NYC is Blocking Tenants From Using A Free Online Tool to Sue Landlords

The New York City Housing Court is now requiring that tenants file lawsuits in person and pay a $45 filing fee as they return to in-person operations.
The New York City court building at 60 Centre Street in Manhattan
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New York City has officially reinstated its pre-pandemic rules for tenants filing lawsuits against their landlords—and in doing so, has blocked New Yorkers from using a free online tool that made filing housing complaints easier. 

Through the website, New Yorkers were able to file cases known as Housing Part (HP) Actions for free. An HP Action can be filed when a landlord refuses to provide services or make repairs. The NYC Court originally worked with JustFix to create this tool during the start of the pandemic. 


But after a recent decision from the New York City Housing Court, New Yorkers are now required to print and notarize the legal papers before submitting them to the Court Clerk. The $45 filing fee has also been reinstated, and can be paid either in person or through the court’s e-filing system, which is typically used by lawyers.

The tool proved to be a popular pandemic solution to the crisis New Yorker City renters faced this past year. Since its launch in April 2020, over 3,000 people have used it to file complaints against their landlords. The recent policy change made the JustFix tool completely inoperable, and it has already been removed from the organization’s website.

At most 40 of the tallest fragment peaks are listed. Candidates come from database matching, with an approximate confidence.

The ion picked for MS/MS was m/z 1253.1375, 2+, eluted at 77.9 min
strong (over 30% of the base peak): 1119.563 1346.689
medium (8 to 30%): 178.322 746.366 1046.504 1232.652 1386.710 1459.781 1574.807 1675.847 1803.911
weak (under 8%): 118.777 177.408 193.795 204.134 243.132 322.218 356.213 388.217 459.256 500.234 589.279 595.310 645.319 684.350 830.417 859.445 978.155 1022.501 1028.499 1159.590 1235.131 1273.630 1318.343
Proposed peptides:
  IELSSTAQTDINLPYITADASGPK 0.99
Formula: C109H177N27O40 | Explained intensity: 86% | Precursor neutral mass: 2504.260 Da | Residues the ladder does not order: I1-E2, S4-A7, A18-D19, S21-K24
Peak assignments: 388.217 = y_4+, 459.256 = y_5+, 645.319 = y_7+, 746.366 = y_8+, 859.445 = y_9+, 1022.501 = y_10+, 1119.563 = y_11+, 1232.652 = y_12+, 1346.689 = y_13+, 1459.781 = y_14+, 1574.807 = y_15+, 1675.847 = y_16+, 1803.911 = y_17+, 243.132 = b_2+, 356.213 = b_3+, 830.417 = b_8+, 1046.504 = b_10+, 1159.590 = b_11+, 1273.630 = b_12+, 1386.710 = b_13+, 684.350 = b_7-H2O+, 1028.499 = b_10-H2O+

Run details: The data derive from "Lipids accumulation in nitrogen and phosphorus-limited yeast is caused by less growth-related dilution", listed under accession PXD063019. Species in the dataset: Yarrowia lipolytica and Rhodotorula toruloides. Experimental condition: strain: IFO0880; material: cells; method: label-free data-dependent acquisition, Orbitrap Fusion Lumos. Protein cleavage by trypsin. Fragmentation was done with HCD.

“The Court rendered this decision unilaterally and without consultation or warning, and failed to inform tenants or their advocates in any way,” JustFix wrote on Monday, in a letter to Judge Lawrence K. Marks. “The Court’s sudden reinstatement of pre-COVID rules not only represents an enormous step back in providing universal access to justice but also displays a contempt towards New York renters, particularly low-income households of color.” 

The letter demands that the court waives the fee and the requirement that HP Actions be notarized. It also asks that JustFix and other housing advocates be included in future decisions regarding filing HP Actions. 


“The HP process was a very small process of what the housing court did. And for the first time, we got to see a world in which judges had to put much more resources towards HP filings. So I think the idea that we're just going back to how it was before is not acceptable,” Stephanie Rudolph, deputy director for JustFix, told Motherboard.

Rudolph also told Motherboard that the policy change led to approximately 18 to 19 HP Actions being rejected by the Courts because they were filed through the JustFix system before it shut down. Rudolph had to contact and notify them directly because the Housing Court hadn’t done so. 

Rudolph added that the onerous requirements for in-person filing also seem to have no basis in law. "We'd be curious to hear response from the courts as to what laws they think forced them to have these requirements in the first place,” they said. 

The organization also helps tenants receive their apartment’s rent history and draft letters to their landlords, either declaring hardship to avoid eviction or to request repairs. Their other tool, Who Owns What, allows people to search for their landlord’s other properties. 

While landlords are allowed to use surveillance tools against tenants and housing applicants that are often inaccurate, tenants are left with antiquated systems to help protect themselves at home.

For now, tenants can apply for “Poor Persons Relief” to waive the $45 fee and can contact 311 to be connected to a free tenant lawyer for assistance. 

When asked for comment, Courts spokesperson Lucian Chalfen told Motherboard, “We are aware of a letter that has been emailed regarding our updating protocols on Housing Part filings. Once we review it, we will give due consideration to any concerns that are addressed.”